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(McCAIN versus OBAMA – continued)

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BAILOUTS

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Bailouts, Necessary or Not?

President Bush, the Younger, said they were absolutely necessary. Candidate John McCain supported them. After President Obama took office in 2009 his Secretary of the Treasury, Timothy Geithner, defended bailouts to help rid banks of up to $1 trillion in toxic assets that were described as a roadblock to economic recovery. Fareed Zakaria wrote in the September 19, 2010, issue of Newsweek that in October 2008, a month after the collapse of Lehman Brothers, "the U.S. government made a series of massive moves to restore stability to the financial system. And it's clear that those actions saved the American – and thus the global – economy from total collapse. Zakaria adds:

Consider the facts. After the fall of Lehman, credit froze in the U.S. economy. Banks stopped lending to anyone, even Fortune 500 companies with gold-plated credit. People couldn’t get consumer and car loans at any price, businesses couldn’t get short-term loans to meet payroll. Private-sector borrowing—the lifeblood of modern economies—fell from 15 percent of GDP in late 2007 to minus 1 percent of GDP in late 2008.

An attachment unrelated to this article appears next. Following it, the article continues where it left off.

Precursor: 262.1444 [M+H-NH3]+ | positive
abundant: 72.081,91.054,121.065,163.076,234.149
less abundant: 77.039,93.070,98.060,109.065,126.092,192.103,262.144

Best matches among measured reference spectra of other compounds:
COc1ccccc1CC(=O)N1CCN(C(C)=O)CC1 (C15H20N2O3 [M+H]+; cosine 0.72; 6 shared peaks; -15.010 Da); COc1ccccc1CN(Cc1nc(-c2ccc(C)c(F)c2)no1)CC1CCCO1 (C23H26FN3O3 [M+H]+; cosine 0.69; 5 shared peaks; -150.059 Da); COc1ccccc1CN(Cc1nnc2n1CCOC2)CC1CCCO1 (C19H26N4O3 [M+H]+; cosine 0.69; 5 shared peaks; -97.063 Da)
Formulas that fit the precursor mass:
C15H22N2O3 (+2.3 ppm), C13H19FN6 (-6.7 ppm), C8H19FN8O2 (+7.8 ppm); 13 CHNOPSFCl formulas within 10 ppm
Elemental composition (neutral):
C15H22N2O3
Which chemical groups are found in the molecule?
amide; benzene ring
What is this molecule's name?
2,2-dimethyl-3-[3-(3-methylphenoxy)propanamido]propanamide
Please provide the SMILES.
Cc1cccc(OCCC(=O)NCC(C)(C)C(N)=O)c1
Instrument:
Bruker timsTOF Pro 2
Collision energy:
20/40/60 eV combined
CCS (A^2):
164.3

Dean Stockman, President Reagan's budget director at age 34, has a different take on what happened. He told Zakaria on a November 28 broadcast:

The panic that occurred in September, 2008 was not in main street America. It wasn't businesses about ready to close their doors because they didn't have cash to meet payroll. That is all urban legend. It's mythology. The panic that was going on was in the fifth floor of the Treasury Building. It was in the Eccles Building where the Federal Reserve and Bernanke reside, and they created the panic. They stirred up Congress. They were so concerned about where the stock price of Morgan Stanley and Goldman was that they didn't look at the bigger picture.

If a couple more banks had gone under, they would have gone under. If the Golden stock had gone down to $10 and stayed there for a couple of years, it wouldn't have been the end of the world. But when we did that, that was the waterloo for fiscal policy because how can you ever tell a congressman from Alabama to cut cotton subsidies after you have bailed out every one of the major banks and not only bailed them out, but within a year they were back to a picture of rosy pink health and paying bonuses which they will this year of $144 billion, nearly the highest in history.

And I'll never forgive the Bush administration and Paulson for basically destroying the last vestige of fiscal responsibility that we had in the Republican Party. After that, I don't know how we ever make the tough choices.

This is a subject historians will be wrestling with in the decades ahead.

Copyright © 2010-2014 by Frank E. Smitha. All rights reserved.